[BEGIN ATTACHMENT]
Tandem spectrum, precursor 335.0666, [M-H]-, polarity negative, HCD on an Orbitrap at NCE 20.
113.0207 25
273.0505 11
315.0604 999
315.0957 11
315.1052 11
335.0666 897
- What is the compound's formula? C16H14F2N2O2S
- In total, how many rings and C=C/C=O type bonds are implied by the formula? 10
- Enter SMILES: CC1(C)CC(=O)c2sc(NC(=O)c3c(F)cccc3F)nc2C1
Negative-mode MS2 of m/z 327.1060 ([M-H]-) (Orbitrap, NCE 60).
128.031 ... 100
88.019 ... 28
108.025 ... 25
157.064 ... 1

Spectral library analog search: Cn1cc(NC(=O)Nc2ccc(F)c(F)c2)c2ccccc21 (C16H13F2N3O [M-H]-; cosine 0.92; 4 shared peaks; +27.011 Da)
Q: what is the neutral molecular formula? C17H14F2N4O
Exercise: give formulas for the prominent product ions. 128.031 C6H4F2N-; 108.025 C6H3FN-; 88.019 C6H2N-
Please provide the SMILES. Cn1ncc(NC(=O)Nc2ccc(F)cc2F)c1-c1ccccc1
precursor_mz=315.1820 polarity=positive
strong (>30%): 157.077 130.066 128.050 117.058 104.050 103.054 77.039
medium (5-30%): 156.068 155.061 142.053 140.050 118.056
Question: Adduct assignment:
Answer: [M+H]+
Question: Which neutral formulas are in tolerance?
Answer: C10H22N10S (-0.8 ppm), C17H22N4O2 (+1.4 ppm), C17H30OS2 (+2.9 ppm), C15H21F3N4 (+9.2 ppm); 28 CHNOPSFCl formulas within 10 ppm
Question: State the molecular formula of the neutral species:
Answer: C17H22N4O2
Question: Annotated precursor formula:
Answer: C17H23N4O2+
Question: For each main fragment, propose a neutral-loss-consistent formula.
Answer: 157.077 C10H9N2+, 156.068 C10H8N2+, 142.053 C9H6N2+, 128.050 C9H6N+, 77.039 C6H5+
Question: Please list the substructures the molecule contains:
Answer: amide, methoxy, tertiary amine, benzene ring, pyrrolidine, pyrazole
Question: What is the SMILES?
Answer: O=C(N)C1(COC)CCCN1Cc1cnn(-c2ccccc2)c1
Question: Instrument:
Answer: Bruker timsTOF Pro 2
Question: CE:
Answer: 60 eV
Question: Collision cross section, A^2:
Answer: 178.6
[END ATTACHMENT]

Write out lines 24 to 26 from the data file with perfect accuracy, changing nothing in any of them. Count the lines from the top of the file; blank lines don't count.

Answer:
Answer: [M+H]+
Question: Which neutral formulas are in tolerance?
Answer: C10H22N10S (-0.8 ppm), C17H22N4O2 (+1.4 ppm), C17H30OS2 (+2.9 ppm), C15H21F3N4 (+9.2 ppm); 28 CHNOPSFCl formulas within 10 ppm